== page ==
Apple to pay dividend and buy back shares

BBC's Rory Cellan-Jones explains why Apple is spending its cash now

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Apple has said it will use its cash to start paying a dividend to shareholders and to buy back some of its shares.

The technology giant said it would pay a quarterly dividend of $2.65 per share from July.

It will buy back up to $10bn (£6.3bn) of its own shares starting in the company's next financial year, which begins on 30 September 2012.

At the end of last year, Apple revealed it had $97.6bn in cash. It expects to use $45bn over the next three years.

It is the first time Apple has declared a dividend since 1995.

"We have used some of our cash to make great investments in our business through increased research and development, acquisitions, new retail store openings, strategic prepayments and capital expenditures in our supply chain, and building out our infrastructure," Apple chief executive Tim Cook said in a statement.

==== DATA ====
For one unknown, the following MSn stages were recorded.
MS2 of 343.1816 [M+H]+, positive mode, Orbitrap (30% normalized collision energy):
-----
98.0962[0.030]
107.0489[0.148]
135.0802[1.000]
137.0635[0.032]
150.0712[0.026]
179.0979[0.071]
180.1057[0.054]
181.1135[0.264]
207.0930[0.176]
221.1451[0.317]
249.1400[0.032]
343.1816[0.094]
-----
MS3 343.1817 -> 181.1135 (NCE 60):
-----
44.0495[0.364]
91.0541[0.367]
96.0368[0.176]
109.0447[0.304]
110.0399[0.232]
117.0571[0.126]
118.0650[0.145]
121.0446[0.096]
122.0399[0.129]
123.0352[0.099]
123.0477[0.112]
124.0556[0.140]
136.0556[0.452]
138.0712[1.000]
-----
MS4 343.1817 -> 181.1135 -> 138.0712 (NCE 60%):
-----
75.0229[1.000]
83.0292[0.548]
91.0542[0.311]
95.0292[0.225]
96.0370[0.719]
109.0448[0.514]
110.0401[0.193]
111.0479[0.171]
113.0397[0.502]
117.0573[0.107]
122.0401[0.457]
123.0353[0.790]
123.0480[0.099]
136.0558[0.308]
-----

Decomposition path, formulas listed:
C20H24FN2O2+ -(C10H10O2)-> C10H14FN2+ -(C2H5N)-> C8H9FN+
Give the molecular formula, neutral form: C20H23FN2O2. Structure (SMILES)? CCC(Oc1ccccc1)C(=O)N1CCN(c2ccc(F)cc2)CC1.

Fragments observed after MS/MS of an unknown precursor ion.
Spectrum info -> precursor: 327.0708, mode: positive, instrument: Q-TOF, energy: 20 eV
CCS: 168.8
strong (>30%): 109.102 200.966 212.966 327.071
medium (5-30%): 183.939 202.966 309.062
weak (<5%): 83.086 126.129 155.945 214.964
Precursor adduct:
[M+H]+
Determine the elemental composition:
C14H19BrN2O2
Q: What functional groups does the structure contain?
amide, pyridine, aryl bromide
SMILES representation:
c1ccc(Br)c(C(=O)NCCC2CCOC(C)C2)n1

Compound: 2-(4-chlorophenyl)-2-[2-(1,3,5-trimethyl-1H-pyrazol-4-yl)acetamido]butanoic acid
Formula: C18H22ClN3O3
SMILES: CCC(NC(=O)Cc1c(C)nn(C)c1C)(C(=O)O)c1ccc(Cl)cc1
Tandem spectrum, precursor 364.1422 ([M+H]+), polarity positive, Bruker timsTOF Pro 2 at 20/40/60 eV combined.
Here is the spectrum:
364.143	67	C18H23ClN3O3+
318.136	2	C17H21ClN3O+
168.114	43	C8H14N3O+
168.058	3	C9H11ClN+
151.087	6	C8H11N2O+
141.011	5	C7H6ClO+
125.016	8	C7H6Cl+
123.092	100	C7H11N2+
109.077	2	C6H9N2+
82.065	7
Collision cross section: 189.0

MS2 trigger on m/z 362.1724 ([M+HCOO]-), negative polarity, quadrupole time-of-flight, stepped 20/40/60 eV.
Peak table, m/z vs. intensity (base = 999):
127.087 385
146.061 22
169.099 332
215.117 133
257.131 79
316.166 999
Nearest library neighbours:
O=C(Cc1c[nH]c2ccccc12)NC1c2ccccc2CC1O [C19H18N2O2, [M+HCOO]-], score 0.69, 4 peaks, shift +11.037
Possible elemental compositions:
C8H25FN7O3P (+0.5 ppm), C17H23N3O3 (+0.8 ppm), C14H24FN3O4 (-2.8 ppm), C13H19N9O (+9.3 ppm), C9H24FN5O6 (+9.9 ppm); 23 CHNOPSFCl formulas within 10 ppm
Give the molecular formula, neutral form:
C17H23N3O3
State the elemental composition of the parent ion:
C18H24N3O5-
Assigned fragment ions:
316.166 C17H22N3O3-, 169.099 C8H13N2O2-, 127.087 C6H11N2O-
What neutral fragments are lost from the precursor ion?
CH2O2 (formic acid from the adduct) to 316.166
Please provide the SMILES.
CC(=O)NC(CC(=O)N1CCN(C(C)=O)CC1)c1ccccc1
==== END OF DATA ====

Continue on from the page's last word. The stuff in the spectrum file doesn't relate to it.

"You'll see more of all of these in the future.

"Even with these investments, we can maintain a war chest for strategic opportunities and have plenty of cash to run our business. So we are going to initiate a dividend and share repurchase programme."

Apple shares have surged to about $600 in recent days, making it the world's most valuable company, with a stock market value of more than $500bn. Ten years ago, the shares were trading at about $10.

Booming sales of iPhones and iPads have helped the firm build up its huge cash pile.

"This is consistent with what we, and I think most, expected them to do, which is to address shareholder concerns around the huge cash stockpile while retaining enough of a reserve to keep a wide range of strategic options on the table," said John Jackson from CCS Insight.

"This, plus the buyback, should continue to bolster the soaring share price."

Shares in Apple ended Monday trading up 2.7%.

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